Saturday, August 18, 2012
The Sinner's Savior
Gospel blessings are intended for those who have transgressed and are under condemnation, for who else would value forgiveness and justification? I know myself of no gospel for men who have not sinned. I know of no New Testament promises intended for those who have never broken the law; but I perceive all through the wondrous pages of the gospel that mercy’s eye and heart are set upon those who are guilty and self-condemned.
The Eternal Watcher is looking over the vast ocean of life, not that he may spy out the vessels which sail along proudly in safety, but that he may see those who are almost wrecks. “He looketh upon men, and if any say, I have sinned, and perverted that which was right, and it profiteth me not; he will deliver his soul from going into the pit, and his life shall see the light.” Our Lord was more moved at the sight of sickness than of health, and wrought his greatest wonders among fevers, leprosies, and palsies. This is the end and object of the gospel, namely, to save the unrighteous; the God of the gospel is he that “justifieth the ungodly,” “for when we were yet without strength, Christ died for the ungodly.” “God commendeth his love toward us, in that, while we were yet sinners, Christ died for us.”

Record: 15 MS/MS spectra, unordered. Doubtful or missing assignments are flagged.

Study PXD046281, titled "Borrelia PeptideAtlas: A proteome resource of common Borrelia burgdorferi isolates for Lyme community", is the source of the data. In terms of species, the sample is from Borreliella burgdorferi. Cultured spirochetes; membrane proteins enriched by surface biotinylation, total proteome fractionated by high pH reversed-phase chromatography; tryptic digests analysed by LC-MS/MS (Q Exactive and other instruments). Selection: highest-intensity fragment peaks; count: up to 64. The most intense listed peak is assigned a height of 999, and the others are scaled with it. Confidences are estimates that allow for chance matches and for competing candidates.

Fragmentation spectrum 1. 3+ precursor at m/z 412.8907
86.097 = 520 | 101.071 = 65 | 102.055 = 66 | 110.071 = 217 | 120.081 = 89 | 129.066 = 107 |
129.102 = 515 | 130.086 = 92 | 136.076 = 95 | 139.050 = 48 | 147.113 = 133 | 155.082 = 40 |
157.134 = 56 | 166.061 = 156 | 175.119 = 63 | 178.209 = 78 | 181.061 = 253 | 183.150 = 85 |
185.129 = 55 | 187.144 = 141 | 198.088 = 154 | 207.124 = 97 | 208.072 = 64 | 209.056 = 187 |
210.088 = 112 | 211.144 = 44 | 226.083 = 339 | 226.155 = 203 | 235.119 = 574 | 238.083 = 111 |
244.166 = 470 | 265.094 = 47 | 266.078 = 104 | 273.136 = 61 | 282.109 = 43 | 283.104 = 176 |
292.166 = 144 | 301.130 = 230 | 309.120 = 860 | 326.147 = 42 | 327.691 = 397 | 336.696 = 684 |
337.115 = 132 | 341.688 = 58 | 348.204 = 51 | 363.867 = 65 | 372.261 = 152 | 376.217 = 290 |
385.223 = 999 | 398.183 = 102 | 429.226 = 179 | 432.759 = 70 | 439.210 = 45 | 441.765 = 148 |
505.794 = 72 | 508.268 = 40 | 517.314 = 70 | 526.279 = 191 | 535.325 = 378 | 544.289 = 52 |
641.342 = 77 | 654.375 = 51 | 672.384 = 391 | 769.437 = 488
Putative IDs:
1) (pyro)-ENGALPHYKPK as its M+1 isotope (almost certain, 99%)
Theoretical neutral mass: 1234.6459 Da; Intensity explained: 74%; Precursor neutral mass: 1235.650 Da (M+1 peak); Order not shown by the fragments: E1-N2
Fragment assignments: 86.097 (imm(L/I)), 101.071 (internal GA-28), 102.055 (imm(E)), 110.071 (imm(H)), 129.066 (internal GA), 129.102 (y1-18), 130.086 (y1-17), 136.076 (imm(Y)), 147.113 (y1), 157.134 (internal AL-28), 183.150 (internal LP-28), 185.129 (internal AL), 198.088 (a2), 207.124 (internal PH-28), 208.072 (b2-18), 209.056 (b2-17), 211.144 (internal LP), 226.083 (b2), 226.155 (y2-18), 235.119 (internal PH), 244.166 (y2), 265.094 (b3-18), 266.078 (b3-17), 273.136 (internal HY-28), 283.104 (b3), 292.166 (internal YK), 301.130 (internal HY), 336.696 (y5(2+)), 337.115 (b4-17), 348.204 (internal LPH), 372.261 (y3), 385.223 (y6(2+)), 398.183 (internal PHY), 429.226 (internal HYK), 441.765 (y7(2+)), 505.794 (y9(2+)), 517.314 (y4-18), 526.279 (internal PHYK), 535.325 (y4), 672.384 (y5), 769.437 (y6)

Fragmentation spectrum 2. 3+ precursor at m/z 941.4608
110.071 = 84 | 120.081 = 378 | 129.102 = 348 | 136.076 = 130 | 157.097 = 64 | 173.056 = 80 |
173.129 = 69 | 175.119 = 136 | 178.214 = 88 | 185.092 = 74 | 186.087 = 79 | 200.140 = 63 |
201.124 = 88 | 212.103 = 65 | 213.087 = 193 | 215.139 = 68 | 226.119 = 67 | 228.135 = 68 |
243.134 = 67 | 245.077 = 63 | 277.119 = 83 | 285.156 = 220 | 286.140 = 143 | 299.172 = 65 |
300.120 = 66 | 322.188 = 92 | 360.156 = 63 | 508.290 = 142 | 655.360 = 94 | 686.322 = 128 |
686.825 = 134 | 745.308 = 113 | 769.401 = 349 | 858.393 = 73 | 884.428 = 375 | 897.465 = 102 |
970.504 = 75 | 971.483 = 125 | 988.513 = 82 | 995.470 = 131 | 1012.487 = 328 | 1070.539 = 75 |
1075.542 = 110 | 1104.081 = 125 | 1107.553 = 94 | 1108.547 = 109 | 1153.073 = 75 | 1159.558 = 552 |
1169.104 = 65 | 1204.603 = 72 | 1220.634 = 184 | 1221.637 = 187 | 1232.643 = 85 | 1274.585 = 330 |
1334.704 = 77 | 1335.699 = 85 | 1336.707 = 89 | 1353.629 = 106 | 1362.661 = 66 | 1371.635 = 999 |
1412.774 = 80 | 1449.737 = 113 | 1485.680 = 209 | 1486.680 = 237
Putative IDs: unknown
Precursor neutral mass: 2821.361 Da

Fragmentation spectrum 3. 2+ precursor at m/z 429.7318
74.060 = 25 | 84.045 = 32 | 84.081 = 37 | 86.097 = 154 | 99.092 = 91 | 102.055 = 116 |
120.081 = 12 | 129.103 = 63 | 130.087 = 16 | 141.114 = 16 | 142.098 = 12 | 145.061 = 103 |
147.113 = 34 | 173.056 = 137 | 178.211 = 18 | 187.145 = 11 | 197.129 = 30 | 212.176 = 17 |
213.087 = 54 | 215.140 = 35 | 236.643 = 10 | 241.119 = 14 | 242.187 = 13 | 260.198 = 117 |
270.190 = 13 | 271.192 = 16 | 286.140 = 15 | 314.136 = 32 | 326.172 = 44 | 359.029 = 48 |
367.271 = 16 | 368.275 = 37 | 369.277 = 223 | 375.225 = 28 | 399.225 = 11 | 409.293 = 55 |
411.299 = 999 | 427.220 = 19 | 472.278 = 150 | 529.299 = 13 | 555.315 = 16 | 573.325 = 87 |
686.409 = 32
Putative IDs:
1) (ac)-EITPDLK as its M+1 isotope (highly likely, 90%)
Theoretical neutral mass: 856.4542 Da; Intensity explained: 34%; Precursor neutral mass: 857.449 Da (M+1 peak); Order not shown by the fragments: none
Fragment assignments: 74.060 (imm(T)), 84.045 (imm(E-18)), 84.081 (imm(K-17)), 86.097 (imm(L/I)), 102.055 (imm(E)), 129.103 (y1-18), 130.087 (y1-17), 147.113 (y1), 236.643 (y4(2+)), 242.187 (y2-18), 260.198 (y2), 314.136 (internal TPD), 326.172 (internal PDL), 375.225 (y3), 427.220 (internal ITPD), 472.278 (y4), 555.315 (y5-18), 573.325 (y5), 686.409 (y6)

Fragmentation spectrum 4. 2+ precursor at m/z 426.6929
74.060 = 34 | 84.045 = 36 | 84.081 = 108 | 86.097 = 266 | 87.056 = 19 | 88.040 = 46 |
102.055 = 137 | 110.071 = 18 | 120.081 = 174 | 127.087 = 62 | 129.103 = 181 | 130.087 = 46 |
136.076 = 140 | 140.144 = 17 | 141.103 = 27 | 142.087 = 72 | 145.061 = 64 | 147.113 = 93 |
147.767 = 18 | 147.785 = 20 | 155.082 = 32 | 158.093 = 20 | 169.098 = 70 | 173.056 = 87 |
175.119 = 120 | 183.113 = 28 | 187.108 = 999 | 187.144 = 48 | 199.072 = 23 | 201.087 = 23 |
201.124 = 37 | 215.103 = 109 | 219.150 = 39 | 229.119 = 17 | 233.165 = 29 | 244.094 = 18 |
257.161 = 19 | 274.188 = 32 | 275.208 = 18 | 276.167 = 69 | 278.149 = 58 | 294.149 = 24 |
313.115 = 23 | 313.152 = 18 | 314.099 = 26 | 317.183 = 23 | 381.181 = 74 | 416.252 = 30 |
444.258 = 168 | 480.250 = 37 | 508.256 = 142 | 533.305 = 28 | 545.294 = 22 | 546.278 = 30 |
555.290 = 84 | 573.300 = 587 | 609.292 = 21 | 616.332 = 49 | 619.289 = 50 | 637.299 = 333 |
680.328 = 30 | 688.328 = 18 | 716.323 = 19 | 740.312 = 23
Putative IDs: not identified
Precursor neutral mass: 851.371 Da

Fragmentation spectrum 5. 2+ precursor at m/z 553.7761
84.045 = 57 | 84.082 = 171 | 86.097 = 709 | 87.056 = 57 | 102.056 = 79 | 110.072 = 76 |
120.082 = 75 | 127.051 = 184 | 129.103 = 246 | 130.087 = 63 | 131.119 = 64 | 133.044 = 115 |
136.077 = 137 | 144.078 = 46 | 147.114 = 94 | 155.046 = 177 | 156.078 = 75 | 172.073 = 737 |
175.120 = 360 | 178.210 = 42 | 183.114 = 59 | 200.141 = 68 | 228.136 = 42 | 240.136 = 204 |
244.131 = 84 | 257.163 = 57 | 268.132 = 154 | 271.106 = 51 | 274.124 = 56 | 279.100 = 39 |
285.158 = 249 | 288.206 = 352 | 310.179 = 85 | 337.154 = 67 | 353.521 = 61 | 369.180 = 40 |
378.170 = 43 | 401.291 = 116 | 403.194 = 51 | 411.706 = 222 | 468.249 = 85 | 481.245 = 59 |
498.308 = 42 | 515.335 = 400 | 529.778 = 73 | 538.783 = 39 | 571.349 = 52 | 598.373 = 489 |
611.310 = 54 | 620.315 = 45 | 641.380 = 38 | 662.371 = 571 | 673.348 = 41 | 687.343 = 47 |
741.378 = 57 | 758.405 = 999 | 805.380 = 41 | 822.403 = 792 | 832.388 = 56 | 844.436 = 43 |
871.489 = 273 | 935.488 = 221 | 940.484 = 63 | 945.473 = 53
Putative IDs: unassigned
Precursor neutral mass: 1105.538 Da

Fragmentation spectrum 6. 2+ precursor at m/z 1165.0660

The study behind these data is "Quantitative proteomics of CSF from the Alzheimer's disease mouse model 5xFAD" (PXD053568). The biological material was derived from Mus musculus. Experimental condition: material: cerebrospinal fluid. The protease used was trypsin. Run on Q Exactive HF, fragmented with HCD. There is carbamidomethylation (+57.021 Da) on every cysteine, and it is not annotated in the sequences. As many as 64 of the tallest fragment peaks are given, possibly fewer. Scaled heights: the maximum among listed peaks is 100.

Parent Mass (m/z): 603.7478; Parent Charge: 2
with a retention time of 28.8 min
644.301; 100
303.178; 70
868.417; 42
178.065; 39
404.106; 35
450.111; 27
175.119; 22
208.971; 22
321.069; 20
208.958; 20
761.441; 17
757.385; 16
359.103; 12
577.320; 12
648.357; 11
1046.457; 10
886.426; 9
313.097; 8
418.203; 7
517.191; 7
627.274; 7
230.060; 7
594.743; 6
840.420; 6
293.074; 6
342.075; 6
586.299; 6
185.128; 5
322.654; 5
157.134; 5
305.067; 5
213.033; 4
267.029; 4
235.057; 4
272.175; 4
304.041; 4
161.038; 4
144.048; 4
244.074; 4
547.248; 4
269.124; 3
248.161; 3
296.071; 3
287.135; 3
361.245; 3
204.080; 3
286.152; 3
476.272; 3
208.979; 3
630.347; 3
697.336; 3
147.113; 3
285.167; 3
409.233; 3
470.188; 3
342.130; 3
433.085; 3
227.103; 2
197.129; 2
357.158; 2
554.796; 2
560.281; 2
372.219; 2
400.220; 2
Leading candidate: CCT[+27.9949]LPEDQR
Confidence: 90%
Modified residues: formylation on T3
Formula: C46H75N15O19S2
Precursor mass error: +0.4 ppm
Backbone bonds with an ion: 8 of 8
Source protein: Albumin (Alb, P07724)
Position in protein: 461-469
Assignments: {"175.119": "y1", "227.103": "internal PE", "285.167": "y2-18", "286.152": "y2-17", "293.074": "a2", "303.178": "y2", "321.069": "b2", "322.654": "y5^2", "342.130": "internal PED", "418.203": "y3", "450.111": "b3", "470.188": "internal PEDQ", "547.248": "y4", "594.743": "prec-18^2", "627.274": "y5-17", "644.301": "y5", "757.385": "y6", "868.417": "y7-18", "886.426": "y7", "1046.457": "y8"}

From a sermon by Charles Haddon Spurgeon entitled "The Sinner's Savior," delivered October 1, 1876. Image by Jenny Downing on Flickr under Creative Commons License.